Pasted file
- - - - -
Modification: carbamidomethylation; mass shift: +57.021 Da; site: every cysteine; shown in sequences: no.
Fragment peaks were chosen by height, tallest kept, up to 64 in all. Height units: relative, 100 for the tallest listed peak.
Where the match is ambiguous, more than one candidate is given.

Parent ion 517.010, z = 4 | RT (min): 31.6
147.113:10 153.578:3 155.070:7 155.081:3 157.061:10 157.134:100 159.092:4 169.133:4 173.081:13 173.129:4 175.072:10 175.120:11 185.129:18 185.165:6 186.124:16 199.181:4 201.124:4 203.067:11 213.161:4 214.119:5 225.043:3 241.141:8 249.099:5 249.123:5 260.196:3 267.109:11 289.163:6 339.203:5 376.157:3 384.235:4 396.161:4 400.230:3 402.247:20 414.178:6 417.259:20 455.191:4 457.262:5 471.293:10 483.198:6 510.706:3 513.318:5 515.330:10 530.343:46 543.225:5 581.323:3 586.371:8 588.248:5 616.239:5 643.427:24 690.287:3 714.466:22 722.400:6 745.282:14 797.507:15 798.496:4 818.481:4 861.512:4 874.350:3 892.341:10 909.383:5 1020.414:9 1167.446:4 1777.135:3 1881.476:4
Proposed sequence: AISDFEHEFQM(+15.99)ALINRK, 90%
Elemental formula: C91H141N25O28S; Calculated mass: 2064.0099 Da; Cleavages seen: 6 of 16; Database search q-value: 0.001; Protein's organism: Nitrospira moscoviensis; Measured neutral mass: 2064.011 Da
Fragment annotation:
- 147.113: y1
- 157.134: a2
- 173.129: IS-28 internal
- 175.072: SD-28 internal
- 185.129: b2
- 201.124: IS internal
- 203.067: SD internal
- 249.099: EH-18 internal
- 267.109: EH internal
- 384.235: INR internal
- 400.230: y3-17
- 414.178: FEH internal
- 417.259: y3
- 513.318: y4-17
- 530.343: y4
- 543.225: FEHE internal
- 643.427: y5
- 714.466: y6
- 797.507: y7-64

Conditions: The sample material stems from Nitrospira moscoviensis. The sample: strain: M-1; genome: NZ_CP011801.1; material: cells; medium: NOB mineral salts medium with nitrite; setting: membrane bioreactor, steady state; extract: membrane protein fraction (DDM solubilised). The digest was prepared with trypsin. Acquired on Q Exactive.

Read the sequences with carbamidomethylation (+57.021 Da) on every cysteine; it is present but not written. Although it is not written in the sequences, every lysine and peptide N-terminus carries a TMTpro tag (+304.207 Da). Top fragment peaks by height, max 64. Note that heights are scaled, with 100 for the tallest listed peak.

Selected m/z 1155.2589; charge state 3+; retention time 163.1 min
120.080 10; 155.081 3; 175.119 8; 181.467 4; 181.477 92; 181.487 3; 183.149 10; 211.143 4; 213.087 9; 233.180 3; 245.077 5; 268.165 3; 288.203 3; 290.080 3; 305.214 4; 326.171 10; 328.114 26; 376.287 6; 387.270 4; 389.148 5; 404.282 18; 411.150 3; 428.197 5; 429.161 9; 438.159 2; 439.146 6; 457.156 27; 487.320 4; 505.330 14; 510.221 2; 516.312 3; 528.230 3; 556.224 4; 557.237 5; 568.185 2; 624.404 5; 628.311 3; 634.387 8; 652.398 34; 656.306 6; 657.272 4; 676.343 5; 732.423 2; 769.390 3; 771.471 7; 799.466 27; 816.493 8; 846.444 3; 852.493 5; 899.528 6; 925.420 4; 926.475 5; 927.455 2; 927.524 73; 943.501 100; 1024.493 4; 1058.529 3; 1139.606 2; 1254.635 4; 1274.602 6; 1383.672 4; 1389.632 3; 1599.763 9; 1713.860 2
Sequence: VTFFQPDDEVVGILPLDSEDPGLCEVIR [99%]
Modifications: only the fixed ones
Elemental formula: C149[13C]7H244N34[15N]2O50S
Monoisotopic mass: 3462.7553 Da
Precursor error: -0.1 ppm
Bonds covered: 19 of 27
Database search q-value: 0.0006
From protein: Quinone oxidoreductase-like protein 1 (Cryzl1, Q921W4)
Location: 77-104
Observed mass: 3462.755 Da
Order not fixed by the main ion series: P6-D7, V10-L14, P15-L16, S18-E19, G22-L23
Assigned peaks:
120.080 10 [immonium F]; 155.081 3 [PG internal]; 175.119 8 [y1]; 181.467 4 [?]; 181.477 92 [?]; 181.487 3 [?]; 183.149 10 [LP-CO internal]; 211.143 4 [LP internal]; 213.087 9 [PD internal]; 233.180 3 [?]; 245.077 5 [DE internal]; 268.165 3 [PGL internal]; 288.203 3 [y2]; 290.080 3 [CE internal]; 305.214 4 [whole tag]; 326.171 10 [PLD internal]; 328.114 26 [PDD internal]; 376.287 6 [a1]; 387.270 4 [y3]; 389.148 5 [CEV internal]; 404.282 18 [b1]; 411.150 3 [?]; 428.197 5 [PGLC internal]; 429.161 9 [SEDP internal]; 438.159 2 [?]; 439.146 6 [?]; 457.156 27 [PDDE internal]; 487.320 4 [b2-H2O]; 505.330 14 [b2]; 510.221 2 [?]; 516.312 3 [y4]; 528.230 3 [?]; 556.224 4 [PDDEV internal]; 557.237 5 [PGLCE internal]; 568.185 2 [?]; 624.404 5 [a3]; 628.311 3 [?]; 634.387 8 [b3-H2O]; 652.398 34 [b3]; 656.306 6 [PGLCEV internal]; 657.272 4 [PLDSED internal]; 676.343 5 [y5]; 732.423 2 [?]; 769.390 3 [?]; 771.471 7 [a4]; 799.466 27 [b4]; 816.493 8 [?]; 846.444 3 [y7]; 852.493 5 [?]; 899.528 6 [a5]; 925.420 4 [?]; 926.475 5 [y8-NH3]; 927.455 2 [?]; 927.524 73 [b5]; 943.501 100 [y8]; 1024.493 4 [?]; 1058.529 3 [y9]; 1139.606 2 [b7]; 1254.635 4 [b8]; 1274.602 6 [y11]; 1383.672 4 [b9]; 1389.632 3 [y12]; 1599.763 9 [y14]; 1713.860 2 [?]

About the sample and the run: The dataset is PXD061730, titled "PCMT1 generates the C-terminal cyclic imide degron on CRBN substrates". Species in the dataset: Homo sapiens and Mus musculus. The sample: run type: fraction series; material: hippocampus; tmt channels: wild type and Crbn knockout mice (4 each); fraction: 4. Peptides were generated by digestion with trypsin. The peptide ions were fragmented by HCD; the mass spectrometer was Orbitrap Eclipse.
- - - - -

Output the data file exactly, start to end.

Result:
Modification: carbamidomethylation; mass shift: +57.021 Da; site: every cysteine; shown in sequences: no.
Fragment peaks were chosen by height, tallest kept, up to 64 in all. Height units: relative, 100 for the tallest listed peak.
Where the match is ambiguous, more than one candidate is given.

Parent ion 517.010, z = 4 | RT (min): 31.6
147.113:10 153.578:3 155.070:7 155.081:3 157.061:10 157.134:100 159.092:4 169.133:4 173.081:13 173.129:4 175.072:10 175.120:11 185.129:18 185.165:6 186.124:16 199.181:4 201.124:4 203.067:11 213.161:4 214.119:5 225.043:3 241.141:8 249.099:5 249.123:5 260.196:3 267.109:11 289.163:6 339.203:5 376.157:3 384.235:4 396.161:4 400.230:3 402.247:20 414.178:6 417.259:20 455.191:4 457.262:5 471.293:10 483.198:6 510.706:3 513.318:5 515.330:10 530.343:46 543.225:5 581.323:3 586.371:8 588.248:5 616.239:5 643.427:24 690.287:3 714.466:22 722.400:6 745.282:14 797.507:15 798.496:4 818.481:4 861.512:4 874.350:3 892.341:10 909.383:5 1020.414:9 1167.446:4 1777.135:3 1881.476:4
Proposed sequence: AISDFEHEFQM(+15.99)ALINRK, 90%
Elemental formula: C91H141N25O28S; Calculated mass: 2064.0099 Da; Cleavages seen: 6 of 16; Database search q-value: 0.001; Protein's organism: Nitrospira moscoviensis; Measured neutral mass: 2064.011 Da
Fragment annotation:
- 147.113: y1
- 157.134: a2
- 173.129: IS-28 internal
- 175.072: SD-28 internal
- 185.129: b2
- 201.124: IS internal
- 203.067: SD internal
- 249.099: EH-18 internal
- 267.109: EH internal
- 384.235: INR internal
- 400.230: y3-17
- 414.178: FEH internal
- 417.259: y3
- 513.318: y4-17
- 530.343: y4
- 543.225: FEHE internal
- 643.427: y5
- 714.466: y6
- 797.507: y7-64

Conditions: The sample material stems from Nitrospira moscoviensis. The sample: strain: M-1; genome: NZ_CP011801.1; material: cells; medium: NOB mineral salts medium with nitrite; setting: membrane bioreactor, steady state; extract: membrane protein fraction (DDM solubilised). The digest was prepared with trypsin. Acquired on Q Exactive.

Read the sequences with carbamidomethylation (+57.021 Da) on every cysteine; it is present but not written. Although it is not written in the sequences, every lysine and peptide N-terminus carries a TMTpro tag (+304.207 Da). Top fragment peaks by height, max 64. Note that heights are scaled, with 100 for the tallest listed peak.

Selected m/z 1155.2589; charge state 3+; retention time 163.1 min
120.080 10; 155.081 3; 175.119 8; 181.467 4; 181.477 92; 181.487 3; 183.149 10; 211.143 4; 213.087 9; 233.180 3; 245.077 5; 268.165 3; 288.203 3; 290.080 3; 305.214 4; 326.171 10; 328.114 26; 376.287 6; 387.270 4; 389.148 5; 404.282 18; 411.150 3; 428.197 5; 429.161 9; 438.159 2; 439.146 6; 457.156 27; 487.320 4; 505.330 14; 510.221 2; 516.312 3; 528.230 3; 556.224 4; 557.237 5; 568.185 2; 624.404 5; 628.311 3; 634.387 8; 652.398 34; 656.306 6; 657.272 4; 676.343 5; 732.423 2; 769.390 3; 771.471 7; 799.466 27; 816.493 8; 846.444 3; 852.493 5; 899.528 6; 925.420 4; 926.475 5; 927.455 2; 927.524 73; 943.501 100; 1024.493 4; 1058.529 3; 1139.606 2; 1254.635 4; 1274.602 6; 1383.672 4; 1389.632 3; 1599.763 9; 1713.860 2
Sequence: VTFFQPDDEVVGILPLDSEDPGLCEVIR [99%]
Modifications: only the fixed ones
Elemental formula: C149[13C]7H244N34[15N]2O50S
Monoisotopic mass: 3462.7553 Da
Precursor error: -0.1 ppm
Bonds covered: 19 of 27
Database search q-value: 0.0006
From protein: Quinone oxidoreductase-like protein 1 (Cryzl1, Q921W4)
Location: 77-104
Observed mass: 3462.755 Da
Order not fixed by the main ion series: P6-D7, V10-L14, P15-L16, S18-E19, G22-L23
Assigned peaks:
120.080 10 [immonium F]; 155.081 3 [PG internal]; 175.119 8 [y1]; 181.467 4 [?]; 181.477 92 [?]; 181.487 3 [?]; 183.149 10 [LP-CO internal]; 211.143 4 [LP internal]; 213.087 9 [PD internal]; 233.180 3 [?]; 245.077 5 [DE internal]; 268.165 3 [PGL internal]; 288.203 3 [y2]; 290.080 3 [CE internal]; 305.214 4 [whole tag]; 326.171 10 [PLD internal]; 328.114 26 [PDD internal]; 376.287 6 [a1]; 387.270 4 [y3]; 389.148 5 [CEV internal]; 404.282 18 [b1]; 411.150 3 [?]; 428.197 5 [PGLC internal]; 429.161 9 [SEDP internal]; 438.159 2 [?]; 439.146 6 [?]; 457.156 27 [PDDE internal]; 487.320 4 [b2-H2O]; 505.330 14 [b2]; 510.221 2 [?]; 516.312 3 [y4]; 528.230 3 [?]; 556.224 4 [PDDEV internal]; 557.237 5 [PGLCE internal]; 568.185 2 [?]; 624.404 5 [a3]; 628.311 3 [?]; 634.387 8 [b3-H2O]; 652.398 34 [b3]; 656.306 6 [PGLCEV internal]; 657.272 4 [PLDSED internal]; 676.343 5 [y5]; 732.423 2 [?]; 769.390 3 [?]; 771.471 7 [a4]; 799.466 27 [b4]; 816.493 8 [?]; 846.444 3 [y7]; 852.493 5 [?]; 899.528 6 [a5]; 925.420 4 [?]; 926.475 5 [y8-NH3]; 927.455 2 [?]; 927.524 73 [b5]; 943.501 100 [y8]; 1024.493 4 [?]; 1058.529 3 [y9]; 1139.606 2 [b7]; 1254.635 4 [b8]; 1274.602 6 [y11]; 1383.672 4 [b9]; 1389.632 3 [y12]; 1599.763 9 [y14]; 1713.860 2 [?]

About the sample and the run: The dataset is PXD061730, titled "PCMT1 generates the C-terminal cyclic imide degron on CRBN substrates". Species in the dataset: Homo sapiens and Mus musculus. The sample: run type: fraction series; material: hippocampus; tmt channels: wild type and Crbn knockout mice (4 each); fraction: 4. Peptides were generated by digestion with trypsin. The peptide ions were fragmented by HCD; the mass spectrometer was Orbitrap Eclipse.